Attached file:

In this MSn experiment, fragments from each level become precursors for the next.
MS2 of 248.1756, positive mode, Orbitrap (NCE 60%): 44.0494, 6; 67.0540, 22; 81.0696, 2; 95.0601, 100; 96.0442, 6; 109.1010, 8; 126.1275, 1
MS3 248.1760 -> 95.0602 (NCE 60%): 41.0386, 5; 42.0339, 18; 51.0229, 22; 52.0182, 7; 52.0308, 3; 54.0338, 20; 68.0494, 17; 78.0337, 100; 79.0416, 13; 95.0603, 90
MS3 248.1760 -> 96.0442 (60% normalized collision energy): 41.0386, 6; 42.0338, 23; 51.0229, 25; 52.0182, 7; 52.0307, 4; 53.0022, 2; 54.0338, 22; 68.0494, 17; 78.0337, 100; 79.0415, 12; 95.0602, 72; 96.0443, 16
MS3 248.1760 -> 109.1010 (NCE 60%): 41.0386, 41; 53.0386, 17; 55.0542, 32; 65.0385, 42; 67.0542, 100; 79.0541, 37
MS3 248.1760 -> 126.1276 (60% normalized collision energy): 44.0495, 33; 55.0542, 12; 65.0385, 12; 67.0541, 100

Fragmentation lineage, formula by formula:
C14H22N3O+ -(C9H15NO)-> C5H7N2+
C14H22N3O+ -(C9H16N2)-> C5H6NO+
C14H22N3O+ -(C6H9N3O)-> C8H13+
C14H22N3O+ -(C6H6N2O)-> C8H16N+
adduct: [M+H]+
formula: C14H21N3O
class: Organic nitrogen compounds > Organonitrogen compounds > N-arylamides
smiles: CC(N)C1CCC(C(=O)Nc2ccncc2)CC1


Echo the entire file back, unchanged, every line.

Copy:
In this MSn experiment, fragments from each level become precursors for the next.
MS2 of 248.1756, positive mode, Orbitrap (NCE 60%): 44.0494, 6; 67.0540, 22; 81.0696, 2; 95.0601, 100; 96.0442, 6; 109.1010, 8; 126.1275, 1
MS3 248.1760 -> 95.0602 (NCE 60%): 41.0386, 5; 42.0339, 18; 51.0229, 22; 52.0182, 7; 52.0308, 3; 54.0338, 20; 68.0494, 17; 78.0337, 100; 79.0416, 13; 95.0603, 90
MS3 248.1760 -> 96.0442 (60% normalized collision energy): 41.0386, 6; 42.0338, 23; 51.0229, 25; 52.0182, 7; 52.0307, 4; 53.0022, 2; 54.0338, 22; 68.0494, 17; 78.0337, 100; 79.0415, 12; 95.0602, 72; 96.0443, 16
MS3 248.1760 -> 109.1010 (NCE 60%): 41.0386, 41; 53.0386, 17; 55.0542, 32; 65.0385, 42; 67.0542, 100; 79.0541, 37
MS3 248.1760 -> 126.1276 (60% normalized collision energy): 44.0495, 33; 55.0542, 12; 65.0385, 12; 67.0541, 100

Fragmentation lineage, formula by formula:
C14H22N3O+ -(C9H15NO)-> C5H7N2+
C14H22N3O+ -(C9H16N2)-> C5H6NO+
C14H22N3O+ -(C6H9N3O)-> C8H13+
C14H22N3O+ -(C6H6N2O)-> C8H16N+
adduct: [M+H]+
formula: C14H21N3O
class: Organic nitrogen compounds > Organonitrogen compounds > N-arylamides
smiles: CC(N)C1CCC(C(=O)Nc2ccncc2)CC1